Of note, December–February, summer months, were significantly less popular than both winter (June–August, p = 0.001) and spring (September–November, p = 0.01) in Australia. None of the results from the other southern countries analyzed were statistically significant, but there was a trend toward lower search volume in December, and, less markedly, July–August. Overall, September and October, spring months, were relatively popular in the southern countries.
With respect to monthly data, there was a statistically significant difference between months for the term “sarcoidosis” in Australia, the UK, and the USA. “Sarcoidosis” was more popular in March and April compared to the month of December in the USA and the UK. Furthermore, data for all three datasets from the UK strongly indicated overall variation (p = 0.0001–0.001), with relative search volume lowest in December and significantly different compared to the months of March to May. In addition, volume in December was significantly less than that of the months of June and July for “sarcoid” and both search terms combined.
The results of this analysis indicate that searches for sarcoidosis are higher in the spring months, and significantly less so in the winter, particularly in the Northern Hemisphere. This suggests that the condition may be more commonly diagnosed in the spring. Overall, this seems to support findings of higher incidence in winter-spring, as observed in previous studies. Both the Minnesota and the Taiwanese studies showed lowest incidence in autumn, which was statistically significant [6, 7]. The Taiwanese study also found that almost two-thirds of individuals presented with sarcoidosis in winter or early spring .
Our study assumes that patients only search for sarcoidosis online after contact with the healthcare system and when they are most unfamiliar with the term, that is, when they are first diagnosed. In addition, there is often a delay between when patients develop symptoms and diagnosis; a delay would systematically skew results. If sarcoidosis truly is most common in the winter-spring and least common in autumn, a few weeks’ delay would shift search patterns forward in time, making winter appear to be less popular, reflecting lower incidence in autumn, followed by the spring peak, corresponding to incidence in winter-early spring. Once they have been diagnosed, we expect that patients would preferably consult other sources, such as their physician, or resources provided to them by their physician, when their disease relapses. There are cases of seasonal variation in hypercalcemia in sarcoidosis patients, so it is plausible that this could also impact Google search trends in a similar fashion .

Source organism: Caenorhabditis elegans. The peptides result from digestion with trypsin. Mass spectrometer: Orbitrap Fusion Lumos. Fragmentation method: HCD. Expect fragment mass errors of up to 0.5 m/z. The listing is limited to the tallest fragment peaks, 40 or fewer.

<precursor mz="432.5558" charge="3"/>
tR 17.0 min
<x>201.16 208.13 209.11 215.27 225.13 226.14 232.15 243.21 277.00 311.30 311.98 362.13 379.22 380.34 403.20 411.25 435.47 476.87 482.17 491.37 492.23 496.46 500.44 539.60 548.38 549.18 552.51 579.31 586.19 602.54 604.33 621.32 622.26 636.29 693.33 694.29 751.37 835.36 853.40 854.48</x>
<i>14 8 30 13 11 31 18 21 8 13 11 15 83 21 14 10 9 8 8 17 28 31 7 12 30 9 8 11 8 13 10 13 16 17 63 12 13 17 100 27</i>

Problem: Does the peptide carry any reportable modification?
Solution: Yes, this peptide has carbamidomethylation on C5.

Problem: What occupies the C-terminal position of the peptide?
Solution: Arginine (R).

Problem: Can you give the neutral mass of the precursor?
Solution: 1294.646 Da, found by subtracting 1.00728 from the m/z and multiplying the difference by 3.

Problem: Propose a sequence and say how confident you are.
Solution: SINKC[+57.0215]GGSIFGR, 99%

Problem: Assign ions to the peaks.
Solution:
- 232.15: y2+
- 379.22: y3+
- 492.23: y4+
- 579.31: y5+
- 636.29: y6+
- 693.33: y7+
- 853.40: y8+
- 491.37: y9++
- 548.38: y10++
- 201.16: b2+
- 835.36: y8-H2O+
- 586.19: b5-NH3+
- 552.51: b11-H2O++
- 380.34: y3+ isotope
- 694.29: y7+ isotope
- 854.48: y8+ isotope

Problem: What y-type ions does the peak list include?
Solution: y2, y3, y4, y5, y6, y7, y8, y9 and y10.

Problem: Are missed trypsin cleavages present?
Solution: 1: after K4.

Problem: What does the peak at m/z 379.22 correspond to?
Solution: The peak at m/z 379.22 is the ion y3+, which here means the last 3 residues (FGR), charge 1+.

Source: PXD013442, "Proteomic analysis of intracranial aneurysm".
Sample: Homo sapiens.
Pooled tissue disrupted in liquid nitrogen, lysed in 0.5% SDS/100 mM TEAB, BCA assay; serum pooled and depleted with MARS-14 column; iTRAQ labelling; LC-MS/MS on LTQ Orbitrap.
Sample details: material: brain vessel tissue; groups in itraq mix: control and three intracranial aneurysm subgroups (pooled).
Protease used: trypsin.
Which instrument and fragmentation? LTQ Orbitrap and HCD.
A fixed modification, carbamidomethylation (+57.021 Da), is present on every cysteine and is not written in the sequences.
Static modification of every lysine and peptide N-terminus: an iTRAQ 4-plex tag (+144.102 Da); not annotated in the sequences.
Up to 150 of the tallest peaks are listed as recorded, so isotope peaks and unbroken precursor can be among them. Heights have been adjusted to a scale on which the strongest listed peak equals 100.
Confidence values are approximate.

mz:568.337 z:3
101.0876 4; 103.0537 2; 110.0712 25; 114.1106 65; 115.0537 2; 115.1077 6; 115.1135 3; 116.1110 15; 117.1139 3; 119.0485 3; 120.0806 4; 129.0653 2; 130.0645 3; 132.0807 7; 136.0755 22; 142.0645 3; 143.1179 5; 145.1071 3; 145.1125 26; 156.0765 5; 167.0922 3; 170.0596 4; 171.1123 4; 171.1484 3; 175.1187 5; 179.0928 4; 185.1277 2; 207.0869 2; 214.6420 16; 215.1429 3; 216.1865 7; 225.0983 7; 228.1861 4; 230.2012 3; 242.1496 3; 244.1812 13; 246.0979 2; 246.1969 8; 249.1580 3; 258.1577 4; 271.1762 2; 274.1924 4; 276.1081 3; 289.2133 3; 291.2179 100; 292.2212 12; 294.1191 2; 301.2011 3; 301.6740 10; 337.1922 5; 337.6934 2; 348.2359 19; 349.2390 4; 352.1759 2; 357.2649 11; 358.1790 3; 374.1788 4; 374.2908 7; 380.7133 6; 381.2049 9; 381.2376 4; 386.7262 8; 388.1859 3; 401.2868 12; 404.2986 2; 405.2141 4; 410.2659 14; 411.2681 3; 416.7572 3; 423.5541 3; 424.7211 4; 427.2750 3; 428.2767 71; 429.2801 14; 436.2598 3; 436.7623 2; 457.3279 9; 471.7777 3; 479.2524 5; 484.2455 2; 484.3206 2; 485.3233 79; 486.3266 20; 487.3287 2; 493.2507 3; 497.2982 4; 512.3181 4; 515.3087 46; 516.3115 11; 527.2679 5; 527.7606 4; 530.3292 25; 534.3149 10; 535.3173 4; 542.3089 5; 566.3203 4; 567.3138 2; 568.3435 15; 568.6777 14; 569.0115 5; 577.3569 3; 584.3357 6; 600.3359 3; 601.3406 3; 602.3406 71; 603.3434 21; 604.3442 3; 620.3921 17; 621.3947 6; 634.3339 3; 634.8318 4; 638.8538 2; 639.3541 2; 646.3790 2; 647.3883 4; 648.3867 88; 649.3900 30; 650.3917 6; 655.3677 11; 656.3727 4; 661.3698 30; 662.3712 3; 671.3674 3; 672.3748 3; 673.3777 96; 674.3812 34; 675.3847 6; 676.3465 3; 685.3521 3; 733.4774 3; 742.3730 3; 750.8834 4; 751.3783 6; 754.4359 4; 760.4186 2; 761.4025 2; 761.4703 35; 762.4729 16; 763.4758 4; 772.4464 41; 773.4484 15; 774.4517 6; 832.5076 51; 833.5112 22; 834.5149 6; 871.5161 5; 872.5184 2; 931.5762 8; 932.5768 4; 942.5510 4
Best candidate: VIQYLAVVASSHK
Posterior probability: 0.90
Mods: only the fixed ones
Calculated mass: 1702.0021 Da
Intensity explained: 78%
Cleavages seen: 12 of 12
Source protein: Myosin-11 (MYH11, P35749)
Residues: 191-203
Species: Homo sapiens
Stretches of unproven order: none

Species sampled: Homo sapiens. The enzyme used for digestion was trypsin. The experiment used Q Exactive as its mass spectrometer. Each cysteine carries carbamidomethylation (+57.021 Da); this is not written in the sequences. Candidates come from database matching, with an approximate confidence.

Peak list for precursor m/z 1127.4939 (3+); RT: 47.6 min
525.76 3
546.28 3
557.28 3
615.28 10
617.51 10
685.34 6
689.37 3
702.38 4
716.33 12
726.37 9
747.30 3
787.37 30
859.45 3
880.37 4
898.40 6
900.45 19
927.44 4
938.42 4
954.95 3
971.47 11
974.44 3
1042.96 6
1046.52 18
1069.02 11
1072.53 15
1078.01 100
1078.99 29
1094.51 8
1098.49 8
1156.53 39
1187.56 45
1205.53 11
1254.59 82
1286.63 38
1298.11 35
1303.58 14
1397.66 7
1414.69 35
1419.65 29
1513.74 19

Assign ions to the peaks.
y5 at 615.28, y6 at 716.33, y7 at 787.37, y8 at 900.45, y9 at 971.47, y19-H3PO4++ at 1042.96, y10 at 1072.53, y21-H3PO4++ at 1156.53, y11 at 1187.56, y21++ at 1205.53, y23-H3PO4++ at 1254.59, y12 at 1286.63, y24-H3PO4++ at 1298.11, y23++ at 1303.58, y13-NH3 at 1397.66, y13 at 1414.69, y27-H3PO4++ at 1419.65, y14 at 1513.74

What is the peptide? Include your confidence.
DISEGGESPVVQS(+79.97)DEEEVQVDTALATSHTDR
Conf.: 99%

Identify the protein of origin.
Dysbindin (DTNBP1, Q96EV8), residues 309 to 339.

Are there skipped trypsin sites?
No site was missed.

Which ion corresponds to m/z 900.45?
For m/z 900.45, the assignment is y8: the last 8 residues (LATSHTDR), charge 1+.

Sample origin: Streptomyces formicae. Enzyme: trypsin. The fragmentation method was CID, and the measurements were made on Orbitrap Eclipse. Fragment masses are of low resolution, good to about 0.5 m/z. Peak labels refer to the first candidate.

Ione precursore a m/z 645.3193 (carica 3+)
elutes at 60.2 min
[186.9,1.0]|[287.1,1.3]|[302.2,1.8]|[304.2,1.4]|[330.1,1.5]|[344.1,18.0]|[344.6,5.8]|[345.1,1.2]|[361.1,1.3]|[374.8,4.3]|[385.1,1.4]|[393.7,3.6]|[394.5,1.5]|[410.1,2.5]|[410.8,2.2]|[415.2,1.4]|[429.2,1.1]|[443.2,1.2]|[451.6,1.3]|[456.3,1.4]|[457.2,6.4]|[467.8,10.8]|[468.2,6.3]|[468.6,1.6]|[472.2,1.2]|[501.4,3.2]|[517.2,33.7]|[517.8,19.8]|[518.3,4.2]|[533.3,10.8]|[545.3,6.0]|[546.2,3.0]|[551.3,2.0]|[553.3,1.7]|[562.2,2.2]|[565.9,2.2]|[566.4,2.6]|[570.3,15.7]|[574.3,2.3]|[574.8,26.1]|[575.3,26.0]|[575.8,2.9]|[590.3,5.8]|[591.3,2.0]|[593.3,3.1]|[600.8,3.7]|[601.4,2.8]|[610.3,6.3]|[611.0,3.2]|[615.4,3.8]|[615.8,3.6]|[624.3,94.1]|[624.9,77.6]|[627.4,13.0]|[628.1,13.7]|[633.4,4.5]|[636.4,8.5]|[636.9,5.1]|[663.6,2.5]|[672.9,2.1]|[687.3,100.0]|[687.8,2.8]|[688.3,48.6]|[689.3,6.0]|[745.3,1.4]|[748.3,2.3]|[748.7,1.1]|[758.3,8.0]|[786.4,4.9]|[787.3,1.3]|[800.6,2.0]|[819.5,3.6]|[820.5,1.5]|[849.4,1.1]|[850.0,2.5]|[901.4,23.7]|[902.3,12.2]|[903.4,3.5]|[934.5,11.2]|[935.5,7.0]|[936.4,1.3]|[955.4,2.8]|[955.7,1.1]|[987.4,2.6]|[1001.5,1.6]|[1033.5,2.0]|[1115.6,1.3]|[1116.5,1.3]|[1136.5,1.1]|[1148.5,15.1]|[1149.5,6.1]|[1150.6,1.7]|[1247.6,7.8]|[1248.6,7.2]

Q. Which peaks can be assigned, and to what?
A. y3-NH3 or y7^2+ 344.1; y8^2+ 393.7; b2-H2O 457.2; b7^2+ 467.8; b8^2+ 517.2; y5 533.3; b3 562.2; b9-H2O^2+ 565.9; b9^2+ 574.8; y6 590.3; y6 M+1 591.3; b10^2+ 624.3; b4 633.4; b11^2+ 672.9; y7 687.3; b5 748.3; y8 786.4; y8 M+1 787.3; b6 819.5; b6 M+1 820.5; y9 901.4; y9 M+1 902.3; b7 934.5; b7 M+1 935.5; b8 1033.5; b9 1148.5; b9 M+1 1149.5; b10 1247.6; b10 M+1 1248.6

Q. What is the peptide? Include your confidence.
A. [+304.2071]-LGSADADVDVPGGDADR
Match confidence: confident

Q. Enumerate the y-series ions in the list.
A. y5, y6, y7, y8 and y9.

Another important assumption was that the countries included follow a traditional four-season structure. We would expect opposing results when comparing southern hemisphere countries to those in the northern hemisphere; that is, that June–August would have the least search term popularity and September–November, the most. The results of the comparison of means in the southern countries showed mixed trends, none of which met statistical significance. December was less popular overall, but a smaller peak in interest was observed in September and October. The December phenomenon suggests that the variation may be due, in part, to a non-weather-related factor, but the latter peak is more consistent with the pattern observed in the Northern Hemispheric countries and true seasonal variation.